But runner’s high was also considered a myth, hard to prove. As the authors of a paper in the British Journal of Sports Medicine, titled “Endocannabinoids and exercise” put it: “As is the case with all phenomena related to consciousness and its alterations, the runner’s high is a private experience, and the evidence for its existence rests predominantly on verbal report. Scientific inquiry into the phenomenon has been restricted even further because of its ephemeral nature. For example, the runner’s high is not experienced by all runners, and this experience does not occur consistently in runners who have experienced it previously. These observations have left laymen and scientists wondering why and under which conditions the runner’s high occurs, or whether or not it exists at all.”
Furthermore, they wrote: “In recent years, several prominent endorphin researchers—for example, Dr Huda Akil and Dr Solomon Snyder—have publicly criticised the hypothesis as being ‘‘overly simplistic’’, being ‘‘poorly supported by scientific evidence’’, and a ‘‘myth perpetrated by pop culture.’’
In that paper, the authors speculated that endurance exercise stimulated the endocannabinoid system that was responsible for the runners’ high, not endorphins. Using male student volunteers running on a treadmill or cycling for 50 minutes at 70-80% of maximum heart rate, they found dramatic increases in a neurotransmitter called anandamide in the blood plasma. This was back in 2004.
Then in 2008, German researchers at the University of Bonn led by a Dr. Henning Boecker had used PET scans on 10 runners before and after a run to show that indeed endorphins were very likely produced during running and that they were attaching themselves to areas of the brain such as the limbic and prefrontal areas. According to the NYT article that reported the news: “The limbic and prefrontal areas, Dr. Boecker said, are activated when people are involved in romantic love affairs or, he said, ‘when you hear music that gives you a chill of euphoria, like Rachmaninoff’s Piano Concerto No. 3.’ The greater the euphoria the runners reported, the more endorphins in their brain.”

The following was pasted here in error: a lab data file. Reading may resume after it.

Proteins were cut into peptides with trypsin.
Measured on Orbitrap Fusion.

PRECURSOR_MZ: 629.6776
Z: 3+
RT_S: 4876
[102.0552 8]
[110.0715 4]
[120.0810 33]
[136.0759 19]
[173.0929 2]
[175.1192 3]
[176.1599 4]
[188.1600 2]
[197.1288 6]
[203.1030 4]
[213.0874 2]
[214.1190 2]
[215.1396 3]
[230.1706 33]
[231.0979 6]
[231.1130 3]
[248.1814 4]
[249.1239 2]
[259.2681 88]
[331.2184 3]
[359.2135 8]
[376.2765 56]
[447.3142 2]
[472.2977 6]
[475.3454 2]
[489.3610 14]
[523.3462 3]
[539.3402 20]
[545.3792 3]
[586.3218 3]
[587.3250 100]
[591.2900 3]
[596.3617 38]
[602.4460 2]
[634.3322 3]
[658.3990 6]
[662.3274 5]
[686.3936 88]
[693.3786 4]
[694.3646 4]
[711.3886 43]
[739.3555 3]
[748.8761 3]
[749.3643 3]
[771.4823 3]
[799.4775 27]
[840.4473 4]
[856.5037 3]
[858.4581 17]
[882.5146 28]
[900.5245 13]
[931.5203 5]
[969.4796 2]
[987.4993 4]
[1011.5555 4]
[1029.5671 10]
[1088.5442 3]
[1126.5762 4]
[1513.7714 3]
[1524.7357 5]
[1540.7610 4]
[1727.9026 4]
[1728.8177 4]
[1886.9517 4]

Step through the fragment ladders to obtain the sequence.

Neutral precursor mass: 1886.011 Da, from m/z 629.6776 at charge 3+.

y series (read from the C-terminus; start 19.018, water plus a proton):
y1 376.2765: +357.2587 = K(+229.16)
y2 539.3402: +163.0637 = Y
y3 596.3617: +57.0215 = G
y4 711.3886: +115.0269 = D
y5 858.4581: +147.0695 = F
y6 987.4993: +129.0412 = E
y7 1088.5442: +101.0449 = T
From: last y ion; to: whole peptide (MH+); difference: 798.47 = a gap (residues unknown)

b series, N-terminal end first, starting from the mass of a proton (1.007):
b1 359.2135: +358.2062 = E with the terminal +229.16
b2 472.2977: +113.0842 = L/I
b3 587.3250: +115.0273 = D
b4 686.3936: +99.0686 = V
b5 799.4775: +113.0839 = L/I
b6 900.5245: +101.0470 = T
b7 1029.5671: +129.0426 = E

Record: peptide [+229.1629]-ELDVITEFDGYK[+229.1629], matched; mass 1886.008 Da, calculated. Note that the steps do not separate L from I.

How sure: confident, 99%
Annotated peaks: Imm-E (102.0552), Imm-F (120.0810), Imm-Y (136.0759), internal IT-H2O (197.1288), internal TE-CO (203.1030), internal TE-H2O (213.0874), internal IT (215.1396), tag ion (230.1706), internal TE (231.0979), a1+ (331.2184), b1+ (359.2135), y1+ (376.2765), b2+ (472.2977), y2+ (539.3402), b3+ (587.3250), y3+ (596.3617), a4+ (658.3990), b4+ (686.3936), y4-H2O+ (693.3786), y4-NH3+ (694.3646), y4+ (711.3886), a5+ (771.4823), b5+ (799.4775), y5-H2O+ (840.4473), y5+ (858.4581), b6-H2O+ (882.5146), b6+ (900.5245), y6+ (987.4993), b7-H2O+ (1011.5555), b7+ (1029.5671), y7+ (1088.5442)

The NYT article includes quotes the same two researchers, Dr. Huda Akil and Dr. Solomon Snyder, quoted in the British paper. According to NYT:
“Impressive,” said Dr. Solomon Snyder, a neuroscience professor at Johns Hopkins and a discoverer of endorphins in the 1970’s.
“I like it,” said Huda Akil, a professor of neurosciences at the University of Michigan. “This is the first time someone took this head on. It wasn’t that the idea was not the right idea. It was that the evidence was not there.”
Naturally produced morphine or cannabis, I can attest to experiencing what I thought of as runners’ high several times during my running life. Today morning was no exception.
P.S: All this study was triggered by an entry last week at the blog, Addiction Inbox, titled ‘Cannabis Receptors and the “Runners High”‘.